Proponents for Senate Bill 346 say it would give judges more power when they feel a sentence is overly harsh. They could ease sentences as long as the defendant met certain criteria — such as having no prior violent felony convictions and if their crime did not cause serious injury or death. Sen. Rob Bradley, R-Fleming Island, who sponsored the bill, said it will save the state money but, more importantly, it will prevent injustices.
"If this bill holds then we will have had the most meaningful sentencing reform since the laws were changed in the late 90s," Bradley said.
But when Bradley’s bill reached the Senate floor late last month, he tacked on several amendments that limited when this sentencing flexibility could apply. Now, judges would only be able to give out a lesser sentence when the defendant is facing a 3-year sentence, the lowest of the mandatory minimums laid out in law. Bradley also removed a separate piece requiring police officers to record interrogations.
He said he made those changes to accommodate critiques he heard from law enforcement and prosecutors, as well as other senators, Attorney General Ashley Moody and the governor’s office.
But the House version of his bill was never heard in committee, despite having 27 bipartisan co-sponsors. Bradley said on the Senate floor that he had not yet begun negotiations with the House, but is hopeful that his proposal can be added as an amendment to a House bill.
Oliva recently signaled a willingness to consider it, saying House members "share (Bradley’s) concerns of ensuring we’re not putting people in jail past the time of whatever value the punishment has.”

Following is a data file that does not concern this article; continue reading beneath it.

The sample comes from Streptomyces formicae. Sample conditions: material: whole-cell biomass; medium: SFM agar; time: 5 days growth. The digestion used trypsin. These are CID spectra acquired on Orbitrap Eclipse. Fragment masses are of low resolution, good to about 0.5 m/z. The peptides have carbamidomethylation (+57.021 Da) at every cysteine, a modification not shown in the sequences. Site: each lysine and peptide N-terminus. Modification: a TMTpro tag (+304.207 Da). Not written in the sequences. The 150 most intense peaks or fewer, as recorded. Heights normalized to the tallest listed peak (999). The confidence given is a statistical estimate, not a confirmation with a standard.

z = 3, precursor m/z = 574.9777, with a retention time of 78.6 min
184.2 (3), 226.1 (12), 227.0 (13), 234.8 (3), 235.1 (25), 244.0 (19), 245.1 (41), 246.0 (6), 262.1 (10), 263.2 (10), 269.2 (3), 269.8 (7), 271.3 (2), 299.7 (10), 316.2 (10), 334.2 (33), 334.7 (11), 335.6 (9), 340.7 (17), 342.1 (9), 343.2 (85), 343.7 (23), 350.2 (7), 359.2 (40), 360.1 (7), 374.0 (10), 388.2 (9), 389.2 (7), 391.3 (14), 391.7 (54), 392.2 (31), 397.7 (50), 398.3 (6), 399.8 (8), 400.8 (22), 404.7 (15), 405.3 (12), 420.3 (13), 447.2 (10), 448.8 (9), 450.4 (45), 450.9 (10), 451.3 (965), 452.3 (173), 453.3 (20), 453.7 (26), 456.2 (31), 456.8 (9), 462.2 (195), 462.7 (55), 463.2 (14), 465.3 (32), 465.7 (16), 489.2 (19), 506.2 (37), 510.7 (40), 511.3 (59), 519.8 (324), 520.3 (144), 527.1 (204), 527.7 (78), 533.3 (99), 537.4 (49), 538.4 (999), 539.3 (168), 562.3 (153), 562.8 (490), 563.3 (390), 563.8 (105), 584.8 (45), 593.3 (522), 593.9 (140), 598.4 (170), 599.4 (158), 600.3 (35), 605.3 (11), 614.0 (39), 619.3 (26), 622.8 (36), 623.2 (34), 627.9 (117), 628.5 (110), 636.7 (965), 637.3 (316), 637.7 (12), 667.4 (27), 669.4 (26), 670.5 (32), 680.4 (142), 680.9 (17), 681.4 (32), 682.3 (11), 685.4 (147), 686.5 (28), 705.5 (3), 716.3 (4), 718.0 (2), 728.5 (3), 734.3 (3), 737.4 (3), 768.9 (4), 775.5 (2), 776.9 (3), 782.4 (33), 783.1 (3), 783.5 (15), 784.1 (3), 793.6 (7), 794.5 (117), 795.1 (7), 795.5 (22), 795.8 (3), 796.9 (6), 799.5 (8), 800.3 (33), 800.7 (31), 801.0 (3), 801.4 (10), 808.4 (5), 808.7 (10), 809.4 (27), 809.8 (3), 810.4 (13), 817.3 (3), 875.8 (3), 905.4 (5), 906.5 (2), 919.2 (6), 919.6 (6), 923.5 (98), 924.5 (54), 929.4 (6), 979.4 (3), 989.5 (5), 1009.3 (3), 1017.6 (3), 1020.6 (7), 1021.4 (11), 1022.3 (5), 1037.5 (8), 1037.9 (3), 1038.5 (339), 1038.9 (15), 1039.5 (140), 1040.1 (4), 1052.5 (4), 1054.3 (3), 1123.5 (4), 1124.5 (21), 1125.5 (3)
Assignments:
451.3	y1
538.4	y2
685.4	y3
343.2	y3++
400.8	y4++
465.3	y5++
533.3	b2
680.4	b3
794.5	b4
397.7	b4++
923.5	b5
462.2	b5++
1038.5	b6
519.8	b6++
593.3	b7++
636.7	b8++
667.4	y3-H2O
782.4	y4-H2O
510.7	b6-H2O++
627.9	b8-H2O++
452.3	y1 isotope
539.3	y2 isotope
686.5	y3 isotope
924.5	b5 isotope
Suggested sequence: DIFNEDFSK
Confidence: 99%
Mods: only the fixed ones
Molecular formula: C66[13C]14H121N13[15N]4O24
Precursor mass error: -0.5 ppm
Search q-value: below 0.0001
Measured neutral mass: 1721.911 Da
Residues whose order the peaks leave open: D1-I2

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In the meantime, the Florida Sheriffs Association has been touting reports they have said are designed “to debunk the myth that drug offenders in the state prison system are non-violent, low level offenders.”
A release from the group unequivocally states: “As the data shows in this report, there are no first-time drug offenders ending up in our state prisons.”
Pinellas County Sheriff Bob Gualtieri, who is president of the sheriffs association, said that the statement is based on the fact that their report found 65 Florida inmates who are in prison for the first time on charges of drug possession, but who all had prior arrests for drugs.
“What frustrates us very significantly is the notion by advocates on the other side, the false premise that there are people who are addicts, drug possessors, who are not getting ... the right treatment because we’re just holding them in state prison," Gualtieri said.
But when counting only people convicted of drug possession, the sheriffs association leaves out people like DeLeon, who was convicted of drug trafficking but had no prior criminal record beyond a traffic violation. In Florida, trafficking is defined simply as possessing or selling above a certain amount of drugs.
And a 2012 report by the Legislature’s own policy research office found that because of the way the trafficking law was written, most people convicted of trafficking before the change in law were addicts.
Gualtieri conceded that when it comes to trafficking sentences for prescription pills, as opposed to street drugs, not everyone was a big-time dealer.
“You did have a whole bunch of people — I acknowledge this — that got caught up in the pill quantity with trafficking and for some of those it triggered the 25-year mandatory minimums, which were steep,” he said.
Newburn, with Families Against Mandatory Minimums, said the sheriffs’ reports are incorrect.
“It’s not just that there isn’t just one (first-time offender in prison)," Newburn said. "There are hundreds.”